Android malware ‘FakeCalls’ is circulating again in South Korea, imitating phone calls for over 20 financial organizations and attempting to fool bankers into giving away their credit card details.
The particular malware isn’t new, as Kaspersky published a report about it a year ago. However, Check Point researchers now report that more recent versions have implemented multiple evasion mechanisms not seen in previous samples.
“We discovered more than 2500 samples of the FakeCalls malware that used a variety of combinations of mimicked financial organizations and implemented anti-analysis techniques,” reads CheckPoint’s report.
“The malware developers paid special attention to the protection of their malware, using several unique evasions that we had not previously seen in the wild.”
The first step of the attack is the installation of malware on the victim’s device, which might happen via phishing, black SEO, or malvertizing.
The FakeCalls malware is distributed on fake banking apps that impersonate large financial institutions in Korea, so victims think they are using a legitimate app from a trustworthy vendor.
The attack begins with the app offering the target a loan with a low-interest rate. Once the victim is interested, the malware initiates a phone call that plays a recording from the bank’s real customer support with instructions on getting the loan request approved.
However, the malware can mask the called number, which belongs to the attackers, and instead displays the impersonated bank’s real number, making the conversation appear realistic.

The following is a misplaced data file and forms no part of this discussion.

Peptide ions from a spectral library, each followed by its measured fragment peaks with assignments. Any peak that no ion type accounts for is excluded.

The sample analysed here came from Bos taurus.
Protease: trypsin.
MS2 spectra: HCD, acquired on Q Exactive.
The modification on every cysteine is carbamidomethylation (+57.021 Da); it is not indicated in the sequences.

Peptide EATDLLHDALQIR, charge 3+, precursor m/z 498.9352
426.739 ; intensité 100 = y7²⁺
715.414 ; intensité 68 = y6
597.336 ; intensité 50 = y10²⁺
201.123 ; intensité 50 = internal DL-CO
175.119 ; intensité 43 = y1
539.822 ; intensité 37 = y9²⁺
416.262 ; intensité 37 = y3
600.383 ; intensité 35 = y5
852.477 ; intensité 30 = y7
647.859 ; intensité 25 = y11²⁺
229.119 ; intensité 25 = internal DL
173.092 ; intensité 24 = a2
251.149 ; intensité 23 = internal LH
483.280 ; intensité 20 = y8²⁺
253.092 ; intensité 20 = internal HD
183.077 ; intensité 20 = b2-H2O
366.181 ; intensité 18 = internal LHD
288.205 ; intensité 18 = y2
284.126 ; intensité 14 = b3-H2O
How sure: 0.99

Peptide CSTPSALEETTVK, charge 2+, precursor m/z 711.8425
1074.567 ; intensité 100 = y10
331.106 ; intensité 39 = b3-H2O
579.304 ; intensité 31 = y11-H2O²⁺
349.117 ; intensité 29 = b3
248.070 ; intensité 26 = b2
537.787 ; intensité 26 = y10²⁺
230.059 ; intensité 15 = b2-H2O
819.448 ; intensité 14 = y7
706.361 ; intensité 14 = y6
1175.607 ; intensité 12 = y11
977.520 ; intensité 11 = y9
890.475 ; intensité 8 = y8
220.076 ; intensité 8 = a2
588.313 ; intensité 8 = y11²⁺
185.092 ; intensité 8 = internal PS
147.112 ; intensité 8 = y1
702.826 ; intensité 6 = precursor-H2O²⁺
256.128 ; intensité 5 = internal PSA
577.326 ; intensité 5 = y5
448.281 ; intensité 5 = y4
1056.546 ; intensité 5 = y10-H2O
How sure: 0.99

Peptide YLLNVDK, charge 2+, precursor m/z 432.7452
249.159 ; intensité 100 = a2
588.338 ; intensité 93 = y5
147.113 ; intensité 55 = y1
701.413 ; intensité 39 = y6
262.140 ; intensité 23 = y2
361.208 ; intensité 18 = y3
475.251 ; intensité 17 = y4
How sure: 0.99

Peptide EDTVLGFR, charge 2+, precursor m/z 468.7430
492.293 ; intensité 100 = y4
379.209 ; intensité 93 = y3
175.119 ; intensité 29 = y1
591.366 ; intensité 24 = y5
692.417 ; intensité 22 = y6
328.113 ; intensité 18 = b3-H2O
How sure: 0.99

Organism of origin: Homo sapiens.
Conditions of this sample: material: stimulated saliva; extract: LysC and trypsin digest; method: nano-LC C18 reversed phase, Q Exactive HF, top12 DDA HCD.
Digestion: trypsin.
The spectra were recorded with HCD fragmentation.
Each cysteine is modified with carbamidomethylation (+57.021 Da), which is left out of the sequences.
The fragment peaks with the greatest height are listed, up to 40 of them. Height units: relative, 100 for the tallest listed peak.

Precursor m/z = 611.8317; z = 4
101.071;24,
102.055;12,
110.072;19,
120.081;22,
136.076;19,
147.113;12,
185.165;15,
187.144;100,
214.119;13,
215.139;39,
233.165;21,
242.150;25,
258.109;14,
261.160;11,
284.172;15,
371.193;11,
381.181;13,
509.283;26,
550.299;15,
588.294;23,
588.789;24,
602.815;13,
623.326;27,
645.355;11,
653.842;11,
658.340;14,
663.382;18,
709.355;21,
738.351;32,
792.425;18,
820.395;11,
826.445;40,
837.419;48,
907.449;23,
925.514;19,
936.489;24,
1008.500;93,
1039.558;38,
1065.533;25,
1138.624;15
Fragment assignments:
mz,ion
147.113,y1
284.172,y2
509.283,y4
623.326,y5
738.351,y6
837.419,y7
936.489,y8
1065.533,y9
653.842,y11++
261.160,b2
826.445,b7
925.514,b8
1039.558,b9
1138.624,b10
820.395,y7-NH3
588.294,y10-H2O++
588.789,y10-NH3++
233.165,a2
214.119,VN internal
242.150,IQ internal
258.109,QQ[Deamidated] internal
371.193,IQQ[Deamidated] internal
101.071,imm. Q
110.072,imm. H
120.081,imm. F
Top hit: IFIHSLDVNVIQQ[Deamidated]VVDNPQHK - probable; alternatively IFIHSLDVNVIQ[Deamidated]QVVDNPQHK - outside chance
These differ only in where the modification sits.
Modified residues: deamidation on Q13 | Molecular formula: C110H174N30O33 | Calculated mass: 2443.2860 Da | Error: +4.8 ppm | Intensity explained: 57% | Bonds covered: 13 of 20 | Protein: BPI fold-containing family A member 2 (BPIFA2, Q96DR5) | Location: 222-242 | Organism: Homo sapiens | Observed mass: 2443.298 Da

At some point, the victim is tricked into confirming their credit card details, supposedly required for receiving the loan, which are then stolen by the attackers.
In addition to the vishing process, FakeCalls can capture live audio and video streams from the compromised device, which could help the attackers collect additional information.
In the latest samples captured and analyzed by CheckPoint’s researchers, FakeCalls incorporates three new techniques that help it evade detection.
The first mechanism is called ‘multi-disk,’ which involves manipulating the ZIP header data of the APK (Android package) file, setting abnormally high values for the EOCD record to confuse automated analysis tools.
The second evasion technique involves the manipulation of the AndroidManifest.xml file to make its starting marker indistinguishable, modify the strings and styles structure, and tamper with the last string’s offset to cause incorrect interpretation.
Finally, the third evasion method is to add many files inside nested directories in the APK’s asset folder, resulting in file names and paths surpassing 300 characters. Check Point says this can cause problems for some security tools, causing them to fail to detect the malware.
A costly problem
According to South Korean government stats, vishing (voice phishing) is a problem that has cost victims in the country $600 million in 2020 alone, while there have been 170,000 reported victims between 2016 and 2020.
While FakeCalls has stayed in South Korea, the malware could easily expand its operations to other regions if its developers or affiliates develop a new language kit and app overlay to target banks in different countries.
Vishing has always been a dire problem, but the rise of machine-learning speech models that can generate natural speech and mimic real persons’ voices with minimal training data input is poised to magnify the threat shortly.